This article includes our answers to recent questions about Indiana’s 5-year Medicaid lookback rule. The answers also explain transfer penalties, and some property transfer strategies that elder law attorneys use to protect assets from long-term health care expenses.

5-Year Medicaid Lookback Inquiry

Could my spouse and I avoid the lookback legally by purchasing my parents’ home at fair market value? If so, could my parents then gift the purchase price however they see fit?

Avoiding the 5-Year Medicaid Lookback

You can only “avoid” a Medicaid lookback by avoiding the need for long-term health care and Medicaid help for at least 5 years after an asset transfer. However, the lookback is not the question’s real issue. The real issue is Indiana Medicaid’s transfer penalty system.

Medicaid Lookback Function

The 5-year lookback period is like a statute of limitations. The lookback protects people from transfer penalties. A transfer penalty is temporary Medicaid eligibility disqualification. The lookback period is 5 years before someone applies for Medicaid. If a person makes a gift before the lookback, Medicaid will not penalize the person for the gift.

Medicaid Transfer Penalty Explanation

Indiana’s transfer penalty disqualifies a person for Medicaid benefits if the person has transferred money or property for less than fair market value during the lookback. If a person sells something (usually to family members) for less than fair market value, the value difference is called the “uncompensated” value. Indiana calculates the transfer penalty by dividing the uncompensated value by the average cost of a 1-month stay in an Indiana nursing home ($6,527 as of July 1, 2018).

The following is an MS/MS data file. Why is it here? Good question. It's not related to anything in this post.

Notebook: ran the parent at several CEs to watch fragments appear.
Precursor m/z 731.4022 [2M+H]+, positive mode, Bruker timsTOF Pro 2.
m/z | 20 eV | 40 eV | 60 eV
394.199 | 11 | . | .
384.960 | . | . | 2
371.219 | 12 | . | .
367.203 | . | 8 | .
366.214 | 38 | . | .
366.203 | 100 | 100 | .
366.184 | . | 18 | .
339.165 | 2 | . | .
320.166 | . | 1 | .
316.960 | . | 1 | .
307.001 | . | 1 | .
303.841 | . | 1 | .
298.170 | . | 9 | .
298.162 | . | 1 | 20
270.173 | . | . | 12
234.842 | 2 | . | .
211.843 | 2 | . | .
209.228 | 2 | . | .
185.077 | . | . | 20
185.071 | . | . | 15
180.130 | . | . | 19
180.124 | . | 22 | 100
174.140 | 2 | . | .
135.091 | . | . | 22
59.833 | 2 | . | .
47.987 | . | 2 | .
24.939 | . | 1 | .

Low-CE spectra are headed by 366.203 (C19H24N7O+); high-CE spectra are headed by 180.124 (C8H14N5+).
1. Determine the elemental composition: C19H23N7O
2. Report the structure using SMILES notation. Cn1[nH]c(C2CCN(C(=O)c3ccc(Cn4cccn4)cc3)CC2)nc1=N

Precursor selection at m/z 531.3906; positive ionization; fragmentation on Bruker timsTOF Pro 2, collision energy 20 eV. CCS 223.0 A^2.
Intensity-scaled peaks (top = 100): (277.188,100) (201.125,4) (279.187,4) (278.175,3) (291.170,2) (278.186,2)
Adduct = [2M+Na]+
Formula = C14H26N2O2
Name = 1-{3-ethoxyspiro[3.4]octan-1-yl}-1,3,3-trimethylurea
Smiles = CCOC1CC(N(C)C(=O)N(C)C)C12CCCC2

Medicaid Transfer Penalty Example

Let’s assume, for example, that a person sells a $150,000 home to family members for $130,000, and then needs nursing home and Medicaid assistance less than 5 years later. The sale would be within the lookback, so Indiana impose a transfer penalty on the seller. Indiana would consider the sale to be a sale for $130,000 and an uncompensated (or gift) transfer of $20,000. 

Indiana would calculate amount of time for the seller’s Medicaid disqualification in these steps:

  • Divide the uncompensated value by the $6,527 average Indiana monthly nursing home room and board ($20,000 ÷ $6,527/month = 3.064194883 months).
  • Convert the decimal partial month into the number of days in the partial month (Step 2: 0.064194883 months x 30.42 days= 1.952808335 days).
  • Round the number of days up to the next whole number of days (Round 1.952808335 days up to 2 days).
  • Combine the whole number of months with the whole number of days to get the complete transfer penalty duration (3 months and 2 days).

Asset Protection Transfer Strategies

The best asset protection strategy against long-term care expenses is to purchase long-term care insurance before a health crisis strikes. people that do not have long-term care insurance can sometimes protect some of their assets with other strategies, but they cannot protect all of their assets. The rest of this article describes two of those strategies in extremely basic terms.

Real Estate Sale/Leaseback Strategy